Our Government has asked us to stand by our staff, and whilst I completely agree with the sentiment behind the statement I also completely understand why the hospitality industry has struggled to do exactly that.
For instance, I spoke to one hotel director who had sent staff home but had to call them back in to help manage cancellations and postponements in the meetings and events office. Of course, it is better to be busy than not, but it’s devastating to be helpless as revenues flood through fingers.
Sadly, I have now had it confirmed that some hotels in London and the UK are to close their doors. Those that are part of a chain, especially those in larger towns and cities can potentially take those decisions more easily than others. To shut some within the brand but to leave one or two hotels open makes a lot of sense, but not many hotels have the luxury of a partner property in close enough proximity.
I have spoken to hoteliers who have calculated that it is still cost effective to stay open even if occupancy is minimal. And occupancy is as low as it has ever been. Lower than we ever thought possible.
The vast majority of hotels are closing public bars and restaurants and only opening to serve food and drinks to their residents. Meeting and events space are echoing with silence. Most hotels seem to be continuing to keep the bedrooms functioning until they are instructed to do something different by the Government. However, they are often running on a skeleton staff.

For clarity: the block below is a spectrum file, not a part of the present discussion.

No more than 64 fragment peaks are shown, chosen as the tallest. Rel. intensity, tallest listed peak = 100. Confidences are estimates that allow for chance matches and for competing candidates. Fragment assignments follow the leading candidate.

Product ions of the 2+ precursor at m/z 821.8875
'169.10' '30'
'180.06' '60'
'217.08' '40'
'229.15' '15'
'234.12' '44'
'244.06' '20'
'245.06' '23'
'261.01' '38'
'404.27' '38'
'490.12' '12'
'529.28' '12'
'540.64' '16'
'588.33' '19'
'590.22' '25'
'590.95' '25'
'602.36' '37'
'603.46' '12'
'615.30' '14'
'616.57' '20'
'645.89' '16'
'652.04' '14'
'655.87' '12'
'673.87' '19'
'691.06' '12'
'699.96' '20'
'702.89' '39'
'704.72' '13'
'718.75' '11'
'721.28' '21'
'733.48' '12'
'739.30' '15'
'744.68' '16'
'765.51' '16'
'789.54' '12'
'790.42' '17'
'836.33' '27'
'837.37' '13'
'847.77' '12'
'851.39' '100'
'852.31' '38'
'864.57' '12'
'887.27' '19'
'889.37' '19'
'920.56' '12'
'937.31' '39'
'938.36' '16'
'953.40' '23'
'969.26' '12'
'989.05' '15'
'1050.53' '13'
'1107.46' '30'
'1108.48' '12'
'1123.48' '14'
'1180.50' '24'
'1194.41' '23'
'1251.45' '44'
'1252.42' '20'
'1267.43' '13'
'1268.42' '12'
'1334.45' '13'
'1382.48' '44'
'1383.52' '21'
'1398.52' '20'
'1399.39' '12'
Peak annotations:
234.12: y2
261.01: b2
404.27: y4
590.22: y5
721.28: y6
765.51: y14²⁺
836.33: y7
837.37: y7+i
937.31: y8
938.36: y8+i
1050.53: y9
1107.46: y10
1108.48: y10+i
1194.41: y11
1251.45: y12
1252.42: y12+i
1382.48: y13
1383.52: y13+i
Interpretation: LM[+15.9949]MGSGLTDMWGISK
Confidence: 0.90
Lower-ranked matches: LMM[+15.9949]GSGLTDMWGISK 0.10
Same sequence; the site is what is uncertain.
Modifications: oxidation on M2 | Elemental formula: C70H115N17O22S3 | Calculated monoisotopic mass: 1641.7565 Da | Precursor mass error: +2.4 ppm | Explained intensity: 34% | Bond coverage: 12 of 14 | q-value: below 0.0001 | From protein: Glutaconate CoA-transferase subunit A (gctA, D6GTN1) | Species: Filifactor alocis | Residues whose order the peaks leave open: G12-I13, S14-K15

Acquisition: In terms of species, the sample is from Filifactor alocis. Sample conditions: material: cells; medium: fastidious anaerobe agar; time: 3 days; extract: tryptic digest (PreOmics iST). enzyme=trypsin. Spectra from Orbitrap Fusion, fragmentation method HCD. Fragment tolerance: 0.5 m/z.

Enterprising casual dining operators are now fully embracing home delivery – a trend that was gathering pace even before this dreadful threat to health. Hoteliers are looking for alternative use for their empty bedrooms. Over a month ago LGH’s Holiday Inn near Heathrow hit the headlines as the Government commandeered it for possible use as a quarantine zone for people entering the country who may have been exposed to the coronavirus. Rob Paterson of Best Western was one of the first to make a public announcement to offer hotel rooms to the NHS. There are of course also high profile hoteliers like Gary Neville and Ryan Giggs who are offering their rooms up to the NHS while valiantly keeping on their staff.
Other city centre properties are hoping to house key workers to enable critical workers to minimise their travel.